The findings of an investigation initiated by a U.S. senator into the spending of federal housing grants on the nation's largest American Indian reservation suggest mismanagement resulted in cost overruns and delays.
Top Navajo Nation officials in a statement issued late Thursday detailed the findings along with numerous recommendations made by Republican Sen. John McCain of Arizona.
The recommendations include reducing the federal government's allocation to the tribe for new homes, streamlining land acquisition and permitting processes and increasing site visits by federal inspectors.
McCain's office also is recommending that the Navajo Housing Authority and the U.S. Department of Housing and Urban Development provide annual performance reports that include clear data on how many houses have been built or modernized and how many of those are rental units or turned over to owners.
According to the findings, the housing authority over 10 years received more than $803 million in federal block grant funding and built only 1,110 homes. There were also concerns about board members misusing income generated by rental properties.
McCain said the authority's lack of progress can't be reconciled with the fact that the agency is supported by 350 employees and spends about 15 percent of its annual allocation under the grant program on planning and administration.
The poor administration of grant funds by the authority "has exposed the program to an excessive risk of waste, fraud and abuse," the senator said.
Navajo President Russell Begaye acknowledged that the housing authority has been put under the microscope by both the federal government and the Navajo people.
"We take the report and the issues raised very seriously," he said. "Our number one concern has always been that the Navajo people receive adequate housing."
However, Begaye and other tribal leaders criticized the suggestion that Congress cap or reduce the federal government's allocation for new homes on the Navajo Nation, which spans parts of Arizona, northwestern New Mexico and southeastern Utah.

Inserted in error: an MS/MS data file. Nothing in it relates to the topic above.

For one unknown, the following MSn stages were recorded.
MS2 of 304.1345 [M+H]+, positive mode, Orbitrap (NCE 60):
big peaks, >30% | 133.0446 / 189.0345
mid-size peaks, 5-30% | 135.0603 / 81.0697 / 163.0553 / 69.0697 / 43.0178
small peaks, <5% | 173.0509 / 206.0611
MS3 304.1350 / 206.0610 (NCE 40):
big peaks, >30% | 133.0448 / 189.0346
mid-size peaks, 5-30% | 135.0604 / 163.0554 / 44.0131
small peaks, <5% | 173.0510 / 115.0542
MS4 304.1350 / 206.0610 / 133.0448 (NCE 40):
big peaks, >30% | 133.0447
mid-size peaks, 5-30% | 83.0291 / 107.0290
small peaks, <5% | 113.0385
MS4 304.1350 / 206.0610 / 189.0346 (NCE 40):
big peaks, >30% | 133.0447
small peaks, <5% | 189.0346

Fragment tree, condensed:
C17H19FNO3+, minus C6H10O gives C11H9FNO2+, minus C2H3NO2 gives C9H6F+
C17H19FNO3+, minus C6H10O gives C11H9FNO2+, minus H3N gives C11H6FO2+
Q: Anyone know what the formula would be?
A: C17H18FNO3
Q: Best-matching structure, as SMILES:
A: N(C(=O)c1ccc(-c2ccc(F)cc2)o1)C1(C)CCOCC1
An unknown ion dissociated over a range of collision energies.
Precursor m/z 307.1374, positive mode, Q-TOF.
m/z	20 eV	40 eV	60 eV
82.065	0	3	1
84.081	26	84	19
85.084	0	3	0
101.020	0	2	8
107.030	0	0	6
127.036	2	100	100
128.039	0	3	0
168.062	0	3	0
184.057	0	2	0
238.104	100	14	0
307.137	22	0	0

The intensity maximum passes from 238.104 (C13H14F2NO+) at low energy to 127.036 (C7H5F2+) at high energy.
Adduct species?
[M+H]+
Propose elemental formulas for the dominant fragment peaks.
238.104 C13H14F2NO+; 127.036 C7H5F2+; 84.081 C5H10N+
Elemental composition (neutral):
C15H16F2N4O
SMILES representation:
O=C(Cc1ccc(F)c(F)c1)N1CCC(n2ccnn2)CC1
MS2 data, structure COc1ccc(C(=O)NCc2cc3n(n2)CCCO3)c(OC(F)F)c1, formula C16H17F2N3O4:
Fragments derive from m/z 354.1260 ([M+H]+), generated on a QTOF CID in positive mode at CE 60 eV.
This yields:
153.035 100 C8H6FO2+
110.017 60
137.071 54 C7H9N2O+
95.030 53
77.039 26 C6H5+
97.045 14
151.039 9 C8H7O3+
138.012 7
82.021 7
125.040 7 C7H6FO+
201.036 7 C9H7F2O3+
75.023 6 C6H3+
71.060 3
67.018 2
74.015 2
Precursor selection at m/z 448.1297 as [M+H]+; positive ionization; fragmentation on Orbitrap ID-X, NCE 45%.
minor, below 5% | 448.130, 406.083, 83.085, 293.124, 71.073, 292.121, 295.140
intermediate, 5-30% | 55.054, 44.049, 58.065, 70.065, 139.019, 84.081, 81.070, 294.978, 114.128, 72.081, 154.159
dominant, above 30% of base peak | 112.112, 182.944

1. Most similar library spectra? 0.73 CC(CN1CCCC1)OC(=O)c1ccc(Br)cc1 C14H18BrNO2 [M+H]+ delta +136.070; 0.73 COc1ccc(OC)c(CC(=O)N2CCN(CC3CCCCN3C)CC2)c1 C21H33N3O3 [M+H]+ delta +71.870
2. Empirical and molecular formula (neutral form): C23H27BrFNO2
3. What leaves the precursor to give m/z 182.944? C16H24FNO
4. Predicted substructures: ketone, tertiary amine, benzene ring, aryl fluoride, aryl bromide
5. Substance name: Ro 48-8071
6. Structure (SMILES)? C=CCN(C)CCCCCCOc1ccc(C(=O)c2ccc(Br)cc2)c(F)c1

"We feel this is a mistake because our people who need these homes shouldn't pay the price for the seemingly inefficient operation or failure of NHA to build homes," Begaye said.
The inquiry was triggered by an investigative series published by The Arizona Republic beginning in December. The newspaper reported that the tribal agency at one point built up an unspent reserve of nearly $500 million and while few homes were built, key projects that did get built were never occupied or had severe problems.
Officials with the housing authority have disputed some of the allegations leveled in recent months in letters to McCain and tribal leadership, noting that the federal funding was also used to modernize nearly 880 older homes over a four-year period and that group homes and other community resource centers were built to benefit Navajos.
Senate investigators did not uncover any criminal conduct, but they suggested the findings warrant an independent review.
Regional officials with the U.S. Department of Housing and Urban Development initiated their own review earlier this year. A draft report obtained by The Associated Press says the agency's investigators found no concerns with the authority's regulatory compliance or performance.
Tribal officials have since adopted legislation revamping the housing commission and new members have been appointed to the board.
Commissioner Kris Beecher said the new board understands the serious nature of the findings.
"The Navajo people are depending on the board to create a new vision and leadership standard for NHA. We own this challenge and are 100 percent committed to meeting it head on," Beecher said.